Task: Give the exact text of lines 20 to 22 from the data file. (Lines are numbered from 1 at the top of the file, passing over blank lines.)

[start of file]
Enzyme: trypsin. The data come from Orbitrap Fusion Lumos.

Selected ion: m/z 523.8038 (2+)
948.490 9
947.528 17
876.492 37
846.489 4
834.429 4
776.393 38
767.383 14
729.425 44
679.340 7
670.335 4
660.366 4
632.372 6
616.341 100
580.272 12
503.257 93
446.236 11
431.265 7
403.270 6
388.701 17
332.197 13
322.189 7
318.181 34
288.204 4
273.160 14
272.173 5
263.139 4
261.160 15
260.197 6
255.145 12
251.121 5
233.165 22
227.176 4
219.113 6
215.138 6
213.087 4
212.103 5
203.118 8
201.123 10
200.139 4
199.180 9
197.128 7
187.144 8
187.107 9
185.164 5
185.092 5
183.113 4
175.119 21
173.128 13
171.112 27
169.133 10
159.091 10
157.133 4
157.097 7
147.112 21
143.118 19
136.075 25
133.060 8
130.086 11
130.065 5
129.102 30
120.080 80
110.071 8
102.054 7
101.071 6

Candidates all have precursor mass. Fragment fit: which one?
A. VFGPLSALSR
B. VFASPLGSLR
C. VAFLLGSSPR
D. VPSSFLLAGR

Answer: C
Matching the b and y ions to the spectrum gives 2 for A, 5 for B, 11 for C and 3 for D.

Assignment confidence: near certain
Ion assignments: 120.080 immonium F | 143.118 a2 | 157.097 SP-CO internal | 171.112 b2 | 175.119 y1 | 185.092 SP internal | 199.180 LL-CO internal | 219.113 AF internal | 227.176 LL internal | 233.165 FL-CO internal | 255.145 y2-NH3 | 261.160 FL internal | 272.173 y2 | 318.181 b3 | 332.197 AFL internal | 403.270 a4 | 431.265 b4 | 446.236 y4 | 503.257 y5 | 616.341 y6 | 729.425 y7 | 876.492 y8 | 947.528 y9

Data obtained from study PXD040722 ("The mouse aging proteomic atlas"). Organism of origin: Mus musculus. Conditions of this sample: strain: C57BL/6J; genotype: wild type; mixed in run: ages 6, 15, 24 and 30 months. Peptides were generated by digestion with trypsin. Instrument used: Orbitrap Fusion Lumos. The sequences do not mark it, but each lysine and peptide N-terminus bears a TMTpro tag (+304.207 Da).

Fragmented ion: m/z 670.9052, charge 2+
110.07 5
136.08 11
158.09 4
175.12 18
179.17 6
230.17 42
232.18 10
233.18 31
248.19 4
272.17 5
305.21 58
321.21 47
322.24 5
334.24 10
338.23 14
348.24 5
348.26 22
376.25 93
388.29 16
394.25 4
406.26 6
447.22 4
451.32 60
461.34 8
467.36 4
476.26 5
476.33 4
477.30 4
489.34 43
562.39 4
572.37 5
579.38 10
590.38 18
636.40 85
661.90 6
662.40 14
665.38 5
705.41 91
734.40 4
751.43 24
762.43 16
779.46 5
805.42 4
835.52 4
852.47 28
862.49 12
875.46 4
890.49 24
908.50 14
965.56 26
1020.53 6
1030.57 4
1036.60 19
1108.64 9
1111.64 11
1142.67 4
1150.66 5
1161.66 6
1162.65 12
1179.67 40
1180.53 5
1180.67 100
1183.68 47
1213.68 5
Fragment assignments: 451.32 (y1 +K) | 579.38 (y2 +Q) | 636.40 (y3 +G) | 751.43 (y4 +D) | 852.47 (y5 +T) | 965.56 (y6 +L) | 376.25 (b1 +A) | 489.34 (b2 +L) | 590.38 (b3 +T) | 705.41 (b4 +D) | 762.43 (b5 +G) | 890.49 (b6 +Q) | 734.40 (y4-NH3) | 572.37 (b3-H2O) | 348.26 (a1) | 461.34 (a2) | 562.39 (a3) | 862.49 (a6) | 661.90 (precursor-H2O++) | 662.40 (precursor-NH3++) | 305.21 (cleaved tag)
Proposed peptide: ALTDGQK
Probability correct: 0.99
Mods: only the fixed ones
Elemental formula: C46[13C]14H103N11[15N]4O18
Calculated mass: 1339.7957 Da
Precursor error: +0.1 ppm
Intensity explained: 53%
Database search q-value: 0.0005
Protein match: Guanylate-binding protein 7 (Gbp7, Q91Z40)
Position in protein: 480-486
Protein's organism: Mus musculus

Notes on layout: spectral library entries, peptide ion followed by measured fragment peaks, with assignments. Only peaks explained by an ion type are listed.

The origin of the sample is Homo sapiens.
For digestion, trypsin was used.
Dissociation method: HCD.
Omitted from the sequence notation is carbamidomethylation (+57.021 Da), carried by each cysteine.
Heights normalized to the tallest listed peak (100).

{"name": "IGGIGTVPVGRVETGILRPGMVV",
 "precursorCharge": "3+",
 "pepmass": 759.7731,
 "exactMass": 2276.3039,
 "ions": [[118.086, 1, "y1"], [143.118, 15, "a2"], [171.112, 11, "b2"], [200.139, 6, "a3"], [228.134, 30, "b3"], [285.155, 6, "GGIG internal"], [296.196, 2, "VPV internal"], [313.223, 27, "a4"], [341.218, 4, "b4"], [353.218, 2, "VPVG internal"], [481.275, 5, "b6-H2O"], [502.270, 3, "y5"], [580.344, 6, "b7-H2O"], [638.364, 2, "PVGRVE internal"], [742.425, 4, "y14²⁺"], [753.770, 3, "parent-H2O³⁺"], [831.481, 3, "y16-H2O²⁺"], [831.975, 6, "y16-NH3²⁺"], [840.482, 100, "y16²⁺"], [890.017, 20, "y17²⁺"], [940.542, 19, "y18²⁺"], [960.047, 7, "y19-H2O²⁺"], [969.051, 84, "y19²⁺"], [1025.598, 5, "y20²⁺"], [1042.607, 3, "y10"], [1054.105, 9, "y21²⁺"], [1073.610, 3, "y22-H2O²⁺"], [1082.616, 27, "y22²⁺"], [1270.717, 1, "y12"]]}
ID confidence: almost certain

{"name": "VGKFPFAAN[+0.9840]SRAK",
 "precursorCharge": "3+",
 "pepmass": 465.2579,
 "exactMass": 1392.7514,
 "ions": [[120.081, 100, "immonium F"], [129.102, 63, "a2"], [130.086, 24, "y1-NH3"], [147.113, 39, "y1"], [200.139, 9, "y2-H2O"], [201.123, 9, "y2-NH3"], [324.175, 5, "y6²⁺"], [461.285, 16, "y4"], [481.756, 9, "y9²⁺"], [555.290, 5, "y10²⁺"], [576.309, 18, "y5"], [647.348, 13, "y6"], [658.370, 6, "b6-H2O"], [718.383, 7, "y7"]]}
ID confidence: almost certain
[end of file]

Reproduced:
403.270 6
388.701 17
332.197 13